: During the COVID-19 pandemic, excess mortality has been reported worldwide, but its magnitude has varied depending on methodological differences that hinder between-study comparability. Our aim was to estimate variability attributable to different methods, focusing on specific causes of death with different pre-pandemic trends. Monthly mortality figures observed in 2020 in the Veneto Region (Italy) were compared with those forecasted using: (1) 2018-2019 monthly average number of deaths; (2) 2015-2019 monthly average age-standardized mortality rates; (3) Seasonal Autoregressive Integrated Moving Average (SARIMA) models; (4) Generalized Estimating Equations (GEE) models. We analyzed deaths due to all-causes, circulatory diseases, cancer, and neurologic/mental disorders. Excess all-cause mortality estimates in 2020 across the four approaches were: +17.2% (2018-2019 average number of deaths), +9.5% (five-year average age-standardized rates), +15.2% (SARIMA), and +15.7% (GEE). For circulatory diseases (strong pre-pandemic decreasing trend), estimates were +7.1%, -4.4%, +8.4%, and +7.2%, respectively. Cancer mortality showed no relevant variations (ranging from -1.6% to -0.1%), except for the simple comparison of age-standardized mortality rates (-5.5%). The neurologic/mental disorders (with a pre-pandemic growing trend) estimated excess corresponded to +4.0%/+5.1% based on the first two approaches, while no major change could be detected based on the SARIMA and GEE models (-1.3%/+0.3%). The magnitude of excess mortality varied largely based on the methods applied to forecast mortality figures. The comparison with average age-standardized mortality rates in the previous five years diverged from the other approaches due to the lack of control over pre-existing trends. Differences across other methods were more limited, with GEE models probably representing the most versatile option.

Estimating Overall and Cause-Specific Excess Mortality during the COVID-19 Pandemic: Methodological Approaches Compared

Casotto, Veronica
Writing – Original Draft Preparation
2023

Abstract

: During the COVID-19 pandemic, excess mortality has been reported worldwide, but its magnitude has varied depending on methodological differences that hinder between-study comparability. Our aim was to estimate variability attributable to different methods, focusing on specific causes of death with different pre-pandemic trends. Monthly mortality figures observed in 2020 in the Veneto Region (Italy) were compared with those forecasted using: (1) 2018-2019 monthly average number of deaths; (2) 2015-2019 monthly average age-standardized mortality rates; (3) Seasonal Autoregressive Integrated Moving Average (SARIMA) models; (4) Generalized Estimating Equations (GEE) models. We analyzed deaths due to all-causes, circulatory diseases, cancer, and neurologic/mental disorders. Excess all-cause mortality estimates in 2020 across the four approaches were: +17.2% (2018-2019 average number of deaths), +9.5% (five-year average age-standardized rates), +15.2% (SARIMA), and +15.7% (GEE). For circulatory diseases (strong pre-pandemic decreasing trend), estimates were +7.1%, -4.4%, +8.4%, and +7.2%, respectively. Cancer mortality showed no relevant variations (ranging from -1.6% to -0.1%), except for the simple comparison of age-standardized mortality rates (-5.5%). The neurologic/mental disorders (with a pre-pandemic growing trend) estimated excess corresponded to +4.0%/+5.1% based on the first two approaches, while no major change could be detected based on the SARIMA and GEE models (-1.3%/+0.3%). The magnitude of excess mortality varied largely based on the methods applied to forecast mortality figures. The comparison with average age-standardized mortality rates in the previous five years diverged from the other approaches due to the lack of control over pre-existing trends. Differences across other methods were more limited, with GEE models probably representing the most versatile option.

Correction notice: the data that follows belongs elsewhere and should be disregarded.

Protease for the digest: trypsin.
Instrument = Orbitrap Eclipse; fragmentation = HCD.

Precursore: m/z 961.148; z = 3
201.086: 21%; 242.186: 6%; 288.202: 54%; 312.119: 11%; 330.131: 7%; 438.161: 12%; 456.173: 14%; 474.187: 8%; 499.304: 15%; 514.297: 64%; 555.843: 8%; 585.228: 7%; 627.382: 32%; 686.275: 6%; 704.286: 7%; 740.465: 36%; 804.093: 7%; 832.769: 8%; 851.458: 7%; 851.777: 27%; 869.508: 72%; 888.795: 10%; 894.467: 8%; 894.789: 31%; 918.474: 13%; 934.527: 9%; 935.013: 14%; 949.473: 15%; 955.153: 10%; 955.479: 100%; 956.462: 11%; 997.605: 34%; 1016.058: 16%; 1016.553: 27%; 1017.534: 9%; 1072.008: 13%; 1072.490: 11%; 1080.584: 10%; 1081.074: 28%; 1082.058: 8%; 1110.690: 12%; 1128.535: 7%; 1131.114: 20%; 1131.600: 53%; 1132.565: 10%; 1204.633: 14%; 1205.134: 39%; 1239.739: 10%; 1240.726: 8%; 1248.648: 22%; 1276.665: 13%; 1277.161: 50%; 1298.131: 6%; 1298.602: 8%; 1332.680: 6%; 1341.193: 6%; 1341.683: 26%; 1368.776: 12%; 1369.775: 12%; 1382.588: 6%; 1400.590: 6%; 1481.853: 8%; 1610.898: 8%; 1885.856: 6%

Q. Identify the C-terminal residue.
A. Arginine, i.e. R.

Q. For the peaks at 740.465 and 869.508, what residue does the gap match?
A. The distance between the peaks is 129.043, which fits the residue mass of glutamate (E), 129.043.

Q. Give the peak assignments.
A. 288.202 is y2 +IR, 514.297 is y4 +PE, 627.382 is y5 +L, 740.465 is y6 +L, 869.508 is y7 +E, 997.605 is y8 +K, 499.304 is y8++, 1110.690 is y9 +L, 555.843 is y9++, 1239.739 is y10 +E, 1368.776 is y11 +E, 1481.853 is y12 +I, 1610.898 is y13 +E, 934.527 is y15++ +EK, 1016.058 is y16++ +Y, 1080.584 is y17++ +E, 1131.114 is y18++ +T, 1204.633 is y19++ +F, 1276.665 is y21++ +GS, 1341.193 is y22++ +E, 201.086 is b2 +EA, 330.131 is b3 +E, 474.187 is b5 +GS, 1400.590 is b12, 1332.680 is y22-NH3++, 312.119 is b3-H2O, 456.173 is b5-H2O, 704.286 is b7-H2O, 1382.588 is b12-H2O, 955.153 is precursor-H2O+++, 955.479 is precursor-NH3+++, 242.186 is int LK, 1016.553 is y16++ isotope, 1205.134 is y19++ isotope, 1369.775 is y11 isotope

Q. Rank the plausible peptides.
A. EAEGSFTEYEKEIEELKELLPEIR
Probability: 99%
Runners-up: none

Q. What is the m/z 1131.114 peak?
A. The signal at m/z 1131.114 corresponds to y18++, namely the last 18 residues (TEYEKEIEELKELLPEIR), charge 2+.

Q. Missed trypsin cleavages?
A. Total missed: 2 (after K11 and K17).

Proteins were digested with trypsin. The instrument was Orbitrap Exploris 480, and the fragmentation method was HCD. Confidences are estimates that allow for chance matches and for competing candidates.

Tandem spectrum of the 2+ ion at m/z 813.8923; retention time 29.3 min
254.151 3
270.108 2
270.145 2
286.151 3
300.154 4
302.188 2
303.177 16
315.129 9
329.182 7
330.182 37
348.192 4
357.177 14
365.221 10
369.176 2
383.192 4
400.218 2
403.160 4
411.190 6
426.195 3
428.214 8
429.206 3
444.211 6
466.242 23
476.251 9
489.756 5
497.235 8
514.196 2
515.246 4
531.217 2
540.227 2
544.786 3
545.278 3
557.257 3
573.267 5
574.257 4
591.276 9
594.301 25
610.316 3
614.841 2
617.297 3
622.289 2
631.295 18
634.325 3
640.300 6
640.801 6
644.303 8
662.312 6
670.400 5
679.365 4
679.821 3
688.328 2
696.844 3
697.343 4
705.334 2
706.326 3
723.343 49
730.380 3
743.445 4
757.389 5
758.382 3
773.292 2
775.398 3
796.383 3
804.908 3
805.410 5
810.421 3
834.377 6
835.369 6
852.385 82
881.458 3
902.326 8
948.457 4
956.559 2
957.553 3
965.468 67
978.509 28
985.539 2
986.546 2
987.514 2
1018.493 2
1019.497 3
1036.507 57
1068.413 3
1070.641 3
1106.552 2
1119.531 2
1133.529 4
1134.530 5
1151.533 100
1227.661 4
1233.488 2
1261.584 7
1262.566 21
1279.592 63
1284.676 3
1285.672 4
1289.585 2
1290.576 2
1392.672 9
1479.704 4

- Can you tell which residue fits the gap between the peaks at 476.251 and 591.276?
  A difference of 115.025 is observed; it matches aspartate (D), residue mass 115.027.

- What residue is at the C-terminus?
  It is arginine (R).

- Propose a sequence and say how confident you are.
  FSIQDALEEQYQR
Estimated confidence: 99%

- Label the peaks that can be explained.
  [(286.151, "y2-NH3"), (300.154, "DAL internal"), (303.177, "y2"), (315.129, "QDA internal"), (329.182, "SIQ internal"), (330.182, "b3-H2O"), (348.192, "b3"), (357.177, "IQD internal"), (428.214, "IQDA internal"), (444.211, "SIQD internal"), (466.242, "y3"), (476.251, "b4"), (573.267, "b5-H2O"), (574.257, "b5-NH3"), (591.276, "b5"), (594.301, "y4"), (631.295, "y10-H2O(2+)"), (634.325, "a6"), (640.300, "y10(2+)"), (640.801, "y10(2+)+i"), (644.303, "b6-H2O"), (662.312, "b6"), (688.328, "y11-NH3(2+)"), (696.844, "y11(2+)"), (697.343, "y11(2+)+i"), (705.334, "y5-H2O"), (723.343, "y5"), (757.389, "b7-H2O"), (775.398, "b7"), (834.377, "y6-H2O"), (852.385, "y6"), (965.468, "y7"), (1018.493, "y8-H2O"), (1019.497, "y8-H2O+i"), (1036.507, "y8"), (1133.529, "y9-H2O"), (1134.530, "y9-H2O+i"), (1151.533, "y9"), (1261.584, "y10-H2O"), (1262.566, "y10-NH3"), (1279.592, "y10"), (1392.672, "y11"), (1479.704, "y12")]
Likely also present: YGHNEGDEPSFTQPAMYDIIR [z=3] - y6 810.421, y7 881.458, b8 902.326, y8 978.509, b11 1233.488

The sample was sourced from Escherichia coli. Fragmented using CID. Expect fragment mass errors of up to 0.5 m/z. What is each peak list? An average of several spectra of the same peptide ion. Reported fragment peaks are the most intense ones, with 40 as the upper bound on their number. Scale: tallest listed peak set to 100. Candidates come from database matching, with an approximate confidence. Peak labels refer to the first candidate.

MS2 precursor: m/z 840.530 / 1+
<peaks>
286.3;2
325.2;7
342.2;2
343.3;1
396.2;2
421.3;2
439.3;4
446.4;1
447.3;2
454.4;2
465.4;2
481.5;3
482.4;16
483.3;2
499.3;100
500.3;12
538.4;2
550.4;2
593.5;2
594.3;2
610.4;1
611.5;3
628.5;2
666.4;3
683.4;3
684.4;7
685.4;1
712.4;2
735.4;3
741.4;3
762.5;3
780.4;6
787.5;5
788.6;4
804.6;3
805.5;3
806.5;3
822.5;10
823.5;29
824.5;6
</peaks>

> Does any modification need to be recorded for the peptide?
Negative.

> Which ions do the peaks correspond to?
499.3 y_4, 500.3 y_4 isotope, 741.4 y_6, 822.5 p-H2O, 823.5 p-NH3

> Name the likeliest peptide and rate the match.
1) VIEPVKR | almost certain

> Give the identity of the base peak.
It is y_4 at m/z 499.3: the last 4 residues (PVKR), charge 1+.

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Utilizza questo identificativo per citare o creare un link a questo documento: https://hdl.handle.net/11577/3512781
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